Means-Tested Mortgage Modification: Homes Saved or Income Destroyed?

44 Pages Posted: 25 Aug 2009 Last revised: 1 Oct 2009

See all articles by Casey B. Mulligan

Casey B. Mulligan

University of Chicago; National Bureau of Economic Research (NBER)

Date Written: August 2009

Abstract

This paper uses the theories of price discrimination and optimal taxation to investigate effects of underwater mortgages on foreclosures and the incentives to earn income, and the degree to which those effects are shaped by public policy. I find that the federal government's means-tested mortgage modification plan creates a massive implicit tax that may be significant even from a macroeconomic perspective. An alternative of modifying mortgages to maximize lender collections would also feature means tests, but with less effort distortion and perhaps fewer foreclosures. The paper also considers the consequences of a public policy that left mortgage modification to lenders, subject to a requirement that modification would not be conditioned on borrower income.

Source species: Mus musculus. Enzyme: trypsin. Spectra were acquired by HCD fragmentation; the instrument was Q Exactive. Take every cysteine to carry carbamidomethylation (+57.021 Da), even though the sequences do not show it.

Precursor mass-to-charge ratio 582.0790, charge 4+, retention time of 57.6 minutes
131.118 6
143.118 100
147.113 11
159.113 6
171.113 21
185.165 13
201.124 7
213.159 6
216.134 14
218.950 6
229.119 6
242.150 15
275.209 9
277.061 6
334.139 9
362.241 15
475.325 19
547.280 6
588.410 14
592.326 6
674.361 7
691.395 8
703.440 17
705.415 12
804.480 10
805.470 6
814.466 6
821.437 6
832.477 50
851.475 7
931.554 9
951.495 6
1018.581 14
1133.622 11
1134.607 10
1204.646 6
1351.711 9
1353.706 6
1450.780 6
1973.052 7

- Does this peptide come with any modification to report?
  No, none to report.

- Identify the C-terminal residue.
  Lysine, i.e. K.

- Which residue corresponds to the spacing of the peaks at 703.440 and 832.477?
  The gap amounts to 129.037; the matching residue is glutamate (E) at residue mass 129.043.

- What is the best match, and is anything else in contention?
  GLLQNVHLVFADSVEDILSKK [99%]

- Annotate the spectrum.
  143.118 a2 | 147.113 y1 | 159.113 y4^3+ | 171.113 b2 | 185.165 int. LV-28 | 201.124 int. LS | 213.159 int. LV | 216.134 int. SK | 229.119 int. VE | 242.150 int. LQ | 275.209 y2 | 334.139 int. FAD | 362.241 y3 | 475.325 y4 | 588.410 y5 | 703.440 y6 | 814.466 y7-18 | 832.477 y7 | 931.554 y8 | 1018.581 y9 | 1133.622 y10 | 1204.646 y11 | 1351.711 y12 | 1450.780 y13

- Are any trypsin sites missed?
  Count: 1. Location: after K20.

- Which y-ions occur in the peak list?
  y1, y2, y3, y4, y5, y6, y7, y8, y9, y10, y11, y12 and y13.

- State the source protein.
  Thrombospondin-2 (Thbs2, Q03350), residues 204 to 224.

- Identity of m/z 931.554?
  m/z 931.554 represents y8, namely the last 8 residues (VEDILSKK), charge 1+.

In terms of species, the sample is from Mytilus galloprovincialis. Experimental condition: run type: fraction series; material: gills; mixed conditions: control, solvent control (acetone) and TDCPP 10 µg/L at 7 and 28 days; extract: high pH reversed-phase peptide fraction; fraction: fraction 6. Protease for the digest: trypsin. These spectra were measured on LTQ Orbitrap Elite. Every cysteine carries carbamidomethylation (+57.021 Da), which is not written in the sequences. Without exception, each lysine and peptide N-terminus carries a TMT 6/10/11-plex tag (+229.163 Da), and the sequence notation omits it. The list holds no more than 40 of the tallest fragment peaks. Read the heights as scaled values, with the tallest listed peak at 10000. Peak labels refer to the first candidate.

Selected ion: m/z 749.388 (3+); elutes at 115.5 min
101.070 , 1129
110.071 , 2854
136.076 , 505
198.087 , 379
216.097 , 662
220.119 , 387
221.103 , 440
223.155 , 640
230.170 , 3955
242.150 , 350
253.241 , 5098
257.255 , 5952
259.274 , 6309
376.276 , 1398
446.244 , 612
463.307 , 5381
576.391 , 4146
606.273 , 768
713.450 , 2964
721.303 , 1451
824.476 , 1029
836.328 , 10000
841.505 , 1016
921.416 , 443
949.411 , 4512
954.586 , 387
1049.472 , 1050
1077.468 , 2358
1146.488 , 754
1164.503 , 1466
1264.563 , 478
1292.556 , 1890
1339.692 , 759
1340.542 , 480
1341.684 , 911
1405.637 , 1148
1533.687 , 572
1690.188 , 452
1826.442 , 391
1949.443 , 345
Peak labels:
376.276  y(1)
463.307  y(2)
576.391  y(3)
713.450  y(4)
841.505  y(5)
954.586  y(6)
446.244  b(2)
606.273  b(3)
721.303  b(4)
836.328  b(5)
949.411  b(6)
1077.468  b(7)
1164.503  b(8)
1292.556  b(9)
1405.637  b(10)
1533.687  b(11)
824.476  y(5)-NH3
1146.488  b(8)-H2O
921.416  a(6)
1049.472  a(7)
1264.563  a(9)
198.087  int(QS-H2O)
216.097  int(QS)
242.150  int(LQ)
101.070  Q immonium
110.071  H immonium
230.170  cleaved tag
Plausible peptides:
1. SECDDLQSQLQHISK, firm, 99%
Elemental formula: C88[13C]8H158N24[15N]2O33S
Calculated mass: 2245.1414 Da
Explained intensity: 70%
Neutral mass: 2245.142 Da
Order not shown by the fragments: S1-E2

Suggested Citation

Mulligan, Casey B., Means-Tested Mortgage Modification: Homes Saved or Income Destroyed? (August 2009). NBER Working Paper No. w15281. Available at SSRN: https://ssrn.com/abstract=1459582

Casey B. Mulligan (Contact Author)

University of Chicago ( email )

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National Bureau of Economic Research (NBER)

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